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The rise and consequences of 'sharenting' on social media

The logos of social media applications Instagram, Facebook, LinkedIn, Messenger, Hyperlapse and Telegram are displayed on a cellphone screen.
The logos of social media applications Instagram, Facebook, LinkedIn, Messenger, Hyperlapse and Telegram are displayed on a cellphone screen.

If you spend any time on social media, you’ve probably come across an influencer. That’s someone who leverages their popularity online for financial gain, through things like brand deals and advertisements.

But what happens when a parent makes their child an influencer, or incorporates them without their consent in paid social media posts? Some children can rake in hundreds of thousands, if not millions, of dollars annually. An annual Forbes analysis of the top 10 earners on YouTube consistently ranks kid-forward accounts among the highest paid.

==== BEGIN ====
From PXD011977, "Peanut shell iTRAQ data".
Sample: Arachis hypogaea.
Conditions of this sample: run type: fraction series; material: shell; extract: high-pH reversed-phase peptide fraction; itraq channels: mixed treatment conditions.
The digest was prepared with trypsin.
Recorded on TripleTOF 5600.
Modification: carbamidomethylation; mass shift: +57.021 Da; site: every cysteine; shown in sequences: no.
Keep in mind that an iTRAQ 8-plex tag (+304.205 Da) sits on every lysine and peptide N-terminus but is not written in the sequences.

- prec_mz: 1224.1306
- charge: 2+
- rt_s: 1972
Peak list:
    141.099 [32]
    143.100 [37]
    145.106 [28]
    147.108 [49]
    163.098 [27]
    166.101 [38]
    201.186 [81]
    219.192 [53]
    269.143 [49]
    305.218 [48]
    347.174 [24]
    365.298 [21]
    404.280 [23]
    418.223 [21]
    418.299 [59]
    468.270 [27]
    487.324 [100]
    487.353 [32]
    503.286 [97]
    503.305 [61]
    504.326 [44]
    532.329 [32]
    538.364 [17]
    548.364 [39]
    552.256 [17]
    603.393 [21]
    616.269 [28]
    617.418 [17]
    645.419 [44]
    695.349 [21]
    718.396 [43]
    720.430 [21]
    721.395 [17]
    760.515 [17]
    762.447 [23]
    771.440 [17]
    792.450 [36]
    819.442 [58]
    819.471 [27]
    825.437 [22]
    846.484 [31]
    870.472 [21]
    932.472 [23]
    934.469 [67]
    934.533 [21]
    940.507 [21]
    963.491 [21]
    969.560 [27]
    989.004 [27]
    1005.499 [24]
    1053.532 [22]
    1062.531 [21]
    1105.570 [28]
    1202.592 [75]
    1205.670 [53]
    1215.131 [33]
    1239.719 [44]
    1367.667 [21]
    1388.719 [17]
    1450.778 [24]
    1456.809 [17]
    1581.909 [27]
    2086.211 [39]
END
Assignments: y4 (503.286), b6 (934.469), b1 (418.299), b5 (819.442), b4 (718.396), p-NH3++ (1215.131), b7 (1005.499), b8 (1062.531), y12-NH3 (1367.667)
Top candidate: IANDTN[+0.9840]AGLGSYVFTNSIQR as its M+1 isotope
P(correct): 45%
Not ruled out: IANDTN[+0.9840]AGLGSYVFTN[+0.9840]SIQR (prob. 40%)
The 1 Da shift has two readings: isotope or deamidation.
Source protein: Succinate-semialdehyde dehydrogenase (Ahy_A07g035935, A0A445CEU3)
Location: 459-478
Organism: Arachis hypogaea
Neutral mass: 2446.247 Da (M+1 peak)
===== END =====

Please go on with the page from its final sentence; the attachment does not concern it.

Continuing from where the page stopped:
“Sharenting” can take on manyforms. One form is family vlogging, where parents document theirfamilylife – often including videos and photos of their children – and share it on social media sites like YouTube and TikTok.Another formof sharentingis whena parent manages a social media accounton behalf of their childand uses the account’s popularity for financial gain. This practice is called “influencing.”

Most social media platforms – such as Instagram, TikTok and Snapchat – do not allow children under 13years oldto use their sites.

As sharenting faces a reckoning, how might children’s digital privacy rights evolve?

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Lauren Hamilton